Kimetto has since switched to using a physiotherapist in his hometown of Eldoret who also treats former marathon world record-holder Wilson Kipsang. “Since January I have no more pains and no more injuries,” he said. “I can train properly without any problems.”

With regard to possible time goals, Kimetto remained cautious during the press conference. A couple of weeks ago he indicated that he might go for the course record of 2:05:41 set by Ethiopia’s Getu Feleke back in 2014. But with warm weather conditions likely, he has reassessed his goal.

“If the weather is good then I want to run a good time,” he said. “I think 2:07 to 2:08 would be good.”

Last year’s runner-up Ishmael Bushendich and fellow Kenyan Nicholas Rotich could both produce strong performances on Sunday.

Bushendich has a personal best of 2:08:20, but the 26-year-old clocked 2:08:42 in Vienna last year, despite difficult weather conditions.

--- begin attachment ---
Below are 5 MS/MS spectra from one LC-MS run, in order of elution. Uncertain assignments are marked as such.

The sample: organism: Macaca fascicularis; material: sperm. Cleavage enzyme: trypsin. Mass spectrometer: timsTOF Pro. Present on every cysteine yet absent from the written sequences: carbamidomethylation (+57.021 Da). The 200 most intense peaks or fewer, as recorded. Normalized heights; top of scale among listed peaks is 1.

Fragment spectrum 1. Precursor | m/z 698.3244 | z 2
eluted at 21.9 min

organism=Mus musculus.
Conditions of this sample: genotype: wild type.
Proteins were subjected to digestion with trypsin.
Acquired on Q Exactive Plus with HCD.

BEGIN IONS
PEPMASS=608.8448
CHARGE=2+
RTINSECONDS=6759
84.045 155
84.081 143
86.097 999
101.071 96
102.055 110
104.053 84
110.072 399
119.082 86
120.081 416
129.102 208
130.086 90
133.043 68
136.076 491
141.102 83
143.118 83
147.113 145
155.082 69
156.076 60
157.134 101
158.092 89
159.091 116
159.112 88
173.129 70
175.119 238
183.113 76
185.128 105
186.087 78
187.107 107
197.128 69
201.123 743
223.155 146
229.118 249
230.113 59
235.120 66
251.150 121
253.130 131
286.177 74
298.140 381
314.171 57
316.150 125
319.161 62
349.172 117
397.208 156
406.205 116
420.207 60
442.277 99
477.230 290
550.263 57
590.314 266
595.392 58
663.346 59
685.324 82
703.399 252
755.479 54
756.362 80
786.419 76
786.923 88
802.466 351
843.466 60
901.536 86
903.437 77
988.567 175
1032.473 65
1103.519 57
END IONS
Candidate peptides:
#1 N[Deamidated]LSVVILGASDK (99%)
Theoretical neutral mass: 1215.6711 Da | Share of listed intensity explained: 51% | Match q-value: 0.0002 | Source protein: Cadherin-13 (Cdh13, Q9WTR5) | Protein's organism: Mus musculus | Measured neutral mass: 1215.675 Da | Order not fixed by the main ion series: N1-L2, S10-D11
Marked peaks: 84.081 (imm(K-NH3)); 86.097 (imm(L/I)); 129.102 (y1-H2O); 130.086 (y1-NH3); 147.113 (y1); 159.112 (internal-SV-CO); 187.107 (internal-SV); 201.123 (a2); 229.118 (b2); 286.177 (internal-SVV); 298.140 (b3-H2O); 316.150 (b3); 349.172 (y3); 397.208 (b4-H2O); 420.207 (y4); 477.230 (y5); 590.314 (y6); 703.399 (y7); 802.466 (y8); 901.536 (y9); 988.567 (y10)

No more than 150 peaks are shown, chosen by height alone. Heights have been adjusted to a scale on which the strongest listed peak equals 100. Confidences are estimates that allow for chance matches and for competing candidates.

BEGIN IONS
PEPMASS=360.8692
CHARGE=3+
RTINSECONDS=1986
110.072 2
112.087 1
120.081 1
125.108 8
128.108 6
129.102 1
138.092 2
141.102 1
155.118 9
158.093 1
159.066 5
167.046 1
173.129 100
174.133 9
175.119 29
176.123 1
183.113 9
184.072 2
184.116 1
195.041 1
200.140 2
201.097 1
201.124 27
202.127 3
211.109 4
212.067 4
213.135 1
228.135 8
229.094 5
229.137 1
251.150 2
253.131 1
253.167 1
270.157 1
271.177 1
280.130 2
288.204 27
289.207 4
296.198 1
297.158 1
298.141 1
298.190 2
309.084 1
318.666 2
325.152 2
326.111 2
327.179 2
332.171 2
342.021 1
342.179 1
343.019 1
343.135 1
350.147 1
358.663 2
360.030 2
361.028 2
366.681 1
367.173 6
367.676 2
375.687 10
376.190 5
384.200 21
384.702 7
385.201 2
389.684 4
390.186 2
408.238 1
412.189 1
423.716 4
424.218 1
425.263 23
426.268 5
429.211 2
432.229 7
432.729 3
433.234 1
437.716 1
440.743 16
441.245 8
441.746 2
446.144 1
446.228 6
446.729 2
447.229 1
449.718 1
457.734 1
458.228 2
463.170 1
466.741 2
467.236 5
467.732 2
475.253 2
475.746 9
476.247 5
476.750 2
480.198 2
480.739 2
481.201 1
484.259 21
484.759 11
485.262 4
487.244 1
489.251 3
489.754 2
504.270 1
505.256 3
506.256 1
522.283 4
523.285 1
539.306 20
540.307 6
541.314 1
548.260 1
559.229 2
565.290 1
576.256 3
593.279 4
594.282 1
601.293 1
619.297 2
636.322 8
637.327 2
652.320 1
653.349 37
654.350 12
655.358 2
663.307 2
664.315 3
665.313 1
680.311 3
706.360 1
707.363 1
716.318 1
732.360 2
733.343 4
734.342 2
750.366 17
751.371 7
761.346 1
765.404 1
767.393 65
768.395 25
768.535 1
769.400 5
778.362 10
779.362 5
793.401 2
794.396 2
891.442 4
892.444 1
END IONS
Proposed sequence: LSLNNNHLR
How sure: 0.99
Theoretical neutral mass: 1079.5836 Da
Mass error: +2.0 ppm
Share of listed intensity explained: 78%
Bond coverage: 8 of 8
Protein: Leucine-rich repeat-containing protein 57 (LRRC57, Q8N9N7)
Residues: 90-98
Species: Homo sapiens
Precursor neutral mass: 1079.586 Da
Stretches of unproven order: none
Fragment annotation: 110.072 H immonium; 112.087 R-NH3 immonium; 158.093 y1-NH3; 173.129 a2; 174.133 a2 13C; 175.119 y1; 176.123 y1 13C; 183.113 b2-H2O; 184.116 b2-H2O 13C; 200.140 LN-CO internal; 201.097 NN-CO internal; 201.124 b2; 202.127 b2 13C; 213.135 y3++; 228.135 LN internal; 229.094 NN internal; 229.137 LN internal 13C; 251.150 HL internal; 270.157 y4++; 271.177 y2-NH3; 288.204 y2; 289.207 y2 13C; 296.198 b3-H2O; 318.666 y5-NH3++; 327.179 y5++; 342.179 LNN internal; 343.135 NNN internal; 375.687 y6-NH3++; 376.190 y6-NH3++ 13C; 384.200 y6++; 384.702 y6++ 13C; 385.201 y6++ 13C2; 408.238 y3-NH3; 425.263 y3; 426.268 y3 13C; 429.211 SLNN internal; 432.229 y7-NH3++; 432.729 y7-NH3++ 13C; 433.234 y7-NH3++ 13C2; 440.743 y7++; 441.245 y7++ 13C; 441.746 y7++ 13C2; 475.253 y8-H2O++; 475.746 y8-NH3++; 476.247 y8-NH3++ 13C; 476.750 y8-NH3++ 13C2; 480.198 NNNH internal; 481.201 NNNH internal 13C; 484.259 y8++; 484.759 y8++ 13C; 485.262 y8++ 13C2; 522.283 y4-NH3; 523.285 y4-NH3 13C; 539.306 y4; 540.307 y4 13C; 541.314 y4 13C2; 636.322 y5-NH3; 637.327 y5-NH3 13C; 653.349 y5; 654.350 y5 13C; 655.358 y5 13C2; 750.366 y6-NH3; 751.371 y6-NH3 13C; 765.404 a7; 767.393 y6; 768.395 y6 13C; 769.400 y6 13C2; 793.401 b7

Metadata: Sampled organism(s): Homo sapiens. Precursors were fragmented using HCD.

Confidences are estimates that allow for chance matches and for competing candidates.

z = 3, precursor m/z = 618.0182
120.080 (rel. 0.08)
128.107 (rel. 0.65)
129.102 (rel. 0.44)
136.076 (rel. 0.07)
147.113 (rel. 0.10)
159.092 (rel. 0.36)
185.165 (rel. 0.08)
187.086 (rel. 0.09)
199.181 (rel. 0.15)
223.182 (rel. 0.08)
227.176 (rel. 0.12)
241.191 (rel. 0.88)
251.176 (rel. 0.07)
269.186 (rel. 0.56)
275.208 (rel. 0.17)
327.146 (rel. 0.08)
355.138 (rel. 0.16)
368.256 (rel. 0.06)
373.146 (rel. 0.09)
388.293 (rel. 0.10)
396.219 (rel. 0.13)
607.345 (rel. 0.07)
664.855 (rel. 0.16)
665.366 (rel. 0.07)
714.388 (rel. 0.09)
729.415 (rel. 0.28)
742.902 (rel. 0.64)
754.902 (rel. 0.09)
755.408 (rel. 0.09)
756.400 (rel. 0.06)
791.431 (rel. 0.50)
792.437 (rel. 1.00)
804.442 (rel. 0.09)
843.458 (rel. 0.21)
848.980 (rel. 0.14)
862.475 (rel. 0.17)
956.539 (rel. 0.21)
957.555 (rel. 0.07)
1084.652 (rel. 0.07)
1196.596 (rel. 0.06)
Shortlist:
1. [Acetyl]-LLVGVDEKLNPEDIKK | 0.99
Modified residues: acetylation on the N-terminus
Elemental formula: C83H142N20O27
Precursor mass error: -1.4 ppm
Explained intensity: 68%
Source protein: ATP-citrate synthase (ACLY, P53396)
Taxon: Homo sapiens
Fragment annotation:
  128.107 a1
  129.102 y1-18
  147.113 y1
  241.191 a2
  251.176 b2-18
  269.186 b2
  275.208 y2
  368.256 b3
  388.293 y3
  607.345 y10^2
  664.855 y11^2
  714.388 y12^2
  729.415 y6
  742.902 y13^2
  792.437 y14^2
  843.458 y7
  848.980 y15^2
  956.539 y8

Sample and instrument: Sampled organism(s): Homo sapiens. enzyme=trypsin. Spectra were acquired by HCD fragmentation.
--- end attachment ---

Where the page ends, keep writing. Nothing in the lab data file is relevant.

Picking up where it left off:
“Dennis Kimetto is here, so he is the favourite,” said Bushendich when asked if he intends to go one better than last year. “It is the first time I will compete against him.”

With an official best of 2:20:16, set in Toronto in 2016, Rotich is by no means the fastest in the field. In fact, most of his race appearances to date have been as a pacemaker. But having spent the past few years training alongside Olympic champion Eliud Kipchoge and world half marathon champion Geoffrey Kamworor, Rotich has decided it is time to make a name for himself.

“Training together with them, I made up my mind and decided to concentrate on the marathon instead of running half marathons and doing pacing jobs,” said Rotich, who was among the group of pacemakers for Kipchoge’s sub-two-hour project in Monza last year.

“We have done all the long runs and the speed work together,” added Rotich, who is hoping for a time in the region of 2:07 on Sunday. “Kipchoge is a great example, showing that hard work and discipline brings rewards.”